Maddow likens Trump Org to Leona Helmsley: 'Kind of crime that super rich people think they can get away'
MSNBC's Rachel Maddow (screengrab).

MSNBC anchor Rachel Maddow on Thursday likened the 15-count indictment against the Trump Organization and CFO Allen Weisselberg to notorious hotelier Leona Helmsley.

Known as the "Queen of Mean," Helmsley served nineteen months in prison and two years under house arrest after being convicted on federal charges for a tax evasion scheme.

"Real peach. 'Only the little people pay taxes.' She went to prison for that scheme, that scheme in which she used her business as a tool for chiseling petty tax fraud," Maddow said. "Which is both a crazy thing for a super rich person to bother with, right? And it turns out, it's the kind of crime that super rich people think they can get away with — and that they can get caught for, particularly if they are brazen about it."

She also noted the tax evasion scheme by Ali "Al" Yeganeh, who inspired the "Soup Nazi" Seinfeld character, who was also convicted.

"Running your business in such a way that your business provides personal stuff to executives of the company and then writes it off like those are business expenses, compensating the employees at your business in ways that are designed to hide that compensation from tax authorities, these are tried and true paths to prison," Maddow said.

"Even if you are not a tax accountant, if you are not somebody who studies these things, if you are somebody who watches 'Seinfeld' or read a newspaper in the '80s, even for comically high profile people, this is a tried and true way to end up in the crowbar hotel," she continued. "Which is why presumably most people who try to commit those crimes know that they ought to be subtle about it. Mostly, not all though. What new york prosecutors spelled out in court today was a variety of this kind of alleged crime that was, according to prosecutors, not at all subtle. The word we might use in not legal terms is brazen. the world the prosecutor used in court before the judge today was audacious. The prosecutor called it a 'sweeping and audacious illegal payment scheme.'"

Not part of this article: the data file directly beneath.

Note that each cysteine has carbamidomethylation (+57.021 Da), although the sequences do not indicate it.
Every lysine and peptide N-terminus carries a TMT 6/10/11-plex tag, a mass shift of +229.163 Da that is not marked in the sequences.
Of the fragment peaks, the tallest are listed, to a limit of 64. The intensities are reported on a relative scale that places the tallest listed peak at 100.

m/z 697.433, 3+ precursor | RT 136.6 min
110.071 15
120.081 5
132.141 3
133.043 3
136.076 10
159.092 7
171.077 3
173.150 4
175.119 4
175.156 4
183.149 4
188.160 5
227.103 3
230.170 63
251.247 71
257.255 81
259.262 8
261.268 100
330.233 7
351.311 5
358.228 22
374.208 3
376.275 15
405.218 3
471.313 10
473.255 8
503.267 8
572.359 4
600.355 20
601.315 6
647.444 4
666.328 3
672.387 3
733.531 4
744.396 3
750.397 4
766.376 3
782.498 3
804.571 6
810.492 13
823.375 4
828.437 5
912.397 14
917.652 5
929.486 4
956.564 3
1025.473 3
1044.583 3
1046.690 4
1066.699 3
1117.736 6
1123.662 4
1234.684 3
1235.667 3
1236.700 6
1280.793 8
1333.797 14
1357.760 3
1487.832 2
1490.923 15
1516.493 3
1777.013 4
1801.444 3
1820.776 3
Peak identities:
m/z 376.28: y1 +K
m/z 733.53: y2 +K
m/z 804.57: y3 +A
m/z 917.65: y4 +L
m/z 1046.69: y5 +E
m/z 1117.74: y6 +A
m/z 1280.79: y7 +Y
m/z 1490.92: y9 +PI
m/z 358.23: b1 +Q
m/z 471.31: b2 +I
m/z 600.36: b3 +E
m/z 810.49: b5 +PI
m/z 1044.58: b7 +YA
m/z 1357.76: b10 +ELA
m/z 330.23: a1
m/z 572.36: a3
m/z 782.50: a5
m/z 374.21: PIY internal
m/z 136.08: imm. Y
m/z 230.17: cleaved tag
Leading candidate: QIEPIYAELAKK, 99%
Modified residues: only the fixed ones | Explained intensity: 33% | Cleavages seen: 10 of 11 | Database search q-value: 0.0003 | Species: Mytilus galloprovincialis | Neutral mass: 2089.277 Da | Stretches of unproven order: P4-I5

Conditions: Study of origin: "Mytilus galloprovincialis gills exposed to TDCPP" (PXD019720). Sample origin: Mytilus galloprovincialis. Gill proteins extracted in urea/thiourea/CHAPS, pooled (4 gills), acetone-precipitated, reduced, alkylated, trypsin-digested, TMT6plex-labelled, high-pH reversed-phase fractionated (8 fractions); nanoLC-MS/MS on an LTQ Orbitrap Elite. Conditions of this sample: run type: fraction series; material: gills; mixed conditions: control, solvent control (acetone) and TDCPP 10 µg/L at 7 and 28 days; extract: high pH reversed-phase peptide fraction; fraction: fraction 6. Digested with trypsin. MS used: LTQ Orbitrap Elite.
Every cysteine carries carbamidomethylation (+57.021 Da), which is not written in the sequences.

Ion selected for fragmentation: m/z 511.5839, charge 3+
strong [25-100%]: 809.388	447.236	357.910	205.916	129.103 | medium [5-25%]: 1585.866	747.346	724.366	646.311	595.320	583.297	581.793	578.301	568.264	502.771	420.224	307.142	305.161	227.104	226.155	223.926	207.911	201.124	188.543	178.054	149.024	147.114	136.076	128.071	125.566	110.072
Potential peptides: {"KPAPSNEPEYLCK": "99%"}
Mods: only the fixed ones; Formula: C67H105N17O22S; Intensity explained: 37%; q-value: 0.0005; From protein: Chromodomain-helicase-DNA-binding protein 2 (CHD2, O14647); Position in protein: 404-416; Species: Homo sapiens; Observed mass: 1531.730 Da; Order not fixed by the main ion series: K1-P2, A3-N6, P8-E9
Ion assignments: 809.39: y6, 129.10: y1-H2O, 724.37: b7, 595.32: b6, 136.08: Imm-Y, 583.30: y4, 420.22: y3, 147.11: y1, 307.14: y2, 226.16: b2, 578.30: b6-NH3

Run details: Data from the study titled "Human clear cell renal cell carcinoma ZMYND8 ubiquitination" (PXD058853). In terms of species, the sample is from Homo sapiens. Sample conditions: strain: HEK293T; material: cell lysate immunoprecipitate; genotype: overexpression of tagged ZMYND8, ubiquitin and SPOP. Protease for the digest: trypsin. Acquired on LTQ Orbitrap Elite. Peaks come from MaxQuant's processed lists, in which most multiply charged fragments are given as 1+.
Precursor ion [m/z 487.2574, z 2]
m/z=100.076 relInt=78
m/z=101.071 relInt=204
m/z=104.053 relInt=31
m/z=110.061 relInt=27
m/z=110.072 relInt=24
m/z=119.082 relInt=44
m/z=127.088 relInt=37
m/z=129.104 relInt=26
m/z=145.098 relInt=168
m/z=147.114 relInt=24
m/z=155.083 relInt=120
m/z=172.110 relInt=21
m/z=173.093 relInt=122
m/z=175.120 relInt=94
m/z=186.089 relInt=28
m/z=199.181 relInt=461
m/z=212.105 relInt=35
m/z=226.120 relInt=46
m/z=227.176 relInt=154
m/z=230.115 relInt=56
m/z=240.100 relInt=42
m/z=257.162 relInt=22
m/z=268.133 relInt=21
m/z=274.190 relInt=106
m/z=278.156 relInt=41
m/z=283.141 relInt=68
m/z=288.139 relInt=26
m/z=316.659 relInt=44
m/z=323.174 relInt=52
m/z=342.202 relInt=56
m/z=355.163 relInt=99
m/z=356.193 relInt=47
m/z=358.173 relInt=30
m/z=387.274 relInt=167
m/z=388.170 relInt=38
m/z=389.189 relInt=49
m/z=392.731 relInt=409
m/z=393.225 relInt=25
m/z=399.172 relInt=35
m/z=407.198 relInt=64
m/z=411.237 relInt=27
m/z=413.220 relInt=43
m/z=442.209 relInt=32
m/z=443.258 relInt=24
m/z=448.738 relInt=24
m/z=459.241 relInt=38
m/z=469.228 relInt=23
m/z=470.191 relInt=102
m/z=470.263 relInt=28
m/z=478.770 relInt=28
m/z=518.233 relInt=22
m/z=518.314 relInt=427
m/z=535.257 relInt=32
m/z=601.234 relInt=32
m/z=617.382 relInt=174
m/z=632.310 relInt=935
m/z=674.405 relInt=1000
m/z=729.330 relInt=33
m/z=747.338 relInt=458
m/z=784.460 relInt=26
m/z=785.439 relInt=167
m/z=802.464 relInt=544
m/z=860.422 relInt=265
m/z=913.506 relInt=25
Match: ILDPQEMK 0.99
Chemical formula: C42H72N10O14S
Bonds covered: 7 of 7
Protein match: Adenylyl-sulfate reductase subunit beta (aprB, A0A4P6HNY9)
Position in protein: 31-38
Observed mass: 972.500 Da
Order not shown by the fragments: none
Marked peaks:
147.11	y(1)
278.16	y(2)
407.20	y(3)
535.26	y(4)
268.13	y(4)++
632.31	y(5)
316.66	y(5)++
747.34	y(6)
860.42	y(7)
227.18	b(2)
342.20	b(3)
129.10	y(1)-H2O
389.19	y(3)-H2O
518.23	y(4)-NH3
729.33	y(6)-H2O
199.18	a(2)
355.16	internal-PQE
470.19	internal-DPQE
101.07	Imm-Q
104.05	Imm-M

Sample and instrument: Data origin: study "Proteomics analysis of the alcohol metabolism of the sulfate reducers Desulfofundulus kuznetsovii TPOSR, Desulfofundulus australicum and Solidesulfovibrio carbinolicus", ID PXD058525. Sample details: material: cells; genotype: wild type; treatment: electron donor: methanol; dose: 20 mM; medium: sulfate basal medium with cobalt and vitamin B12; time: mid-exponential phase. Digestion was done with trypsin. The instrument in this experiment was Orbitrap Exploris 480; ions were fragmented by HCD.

When Helmsley found herself in crisis, Trump threw her under the bus, The Washington Post reported in 1989.

"In what must rank right up there with Truman chewing out MacArthur and Sondra Gotlieb slapping her secretary, Donald J. Trump has shaken the onyx and marble foundations of the hotel world by calling his equally overpublicized rival, Leona Helmsley, a "disgrace to humanity." In a deliciously vitriolic letter to the self-proclaimed Queen of the Helmsley hotel empire, The Donald (as he is called by his relentlessly glamorous wife Ivana) displays a previously hidden capacity for venom by slicing The Leona into tiny little pieces. 'Without the veil of Harry Helmsley, you would be a non-entity. You would not be able to randomly fire and abuse people in order to make yourself happy,' The Donald declares in the letter, which mysteriously made its way into the pages of the New York Post today," Howard Kurtz wrote.

Trump went on to act as a businessman in a reality TV show where he fired people.

"The Trump assault comes at a difficult time for Leona Helmsley, who is preparing for a June trial on charges of tax evasion and fraud involving millions of dollars in renovations to the couple's 26-acre estate in Greenwich, Conn. A federal judge ruled earlier this month that Harry Helmsley, 80, probably will be unable to stand trial with his wife because of poor health and a failing memory. The letter to Leona (more juicy excerpts in a moment) stems from (surprise) a financial dispute. To wit, casino magnate and multibillionaire developer Trump recently purchased a chunk of Atlantic City real estate from Penthouse International Ltd. for $56 million, and plans to convert an unfinished casino into a noncasino hotel. Included in the property is a small parcel owned by the Helmsleys that had been leased to Penthouse for 100 years. Trump charges that Leona Helmsley has refused to transfer the lease to him, in what should be a routine transaction, out of sheer animosity," Kurtz reported in 1989.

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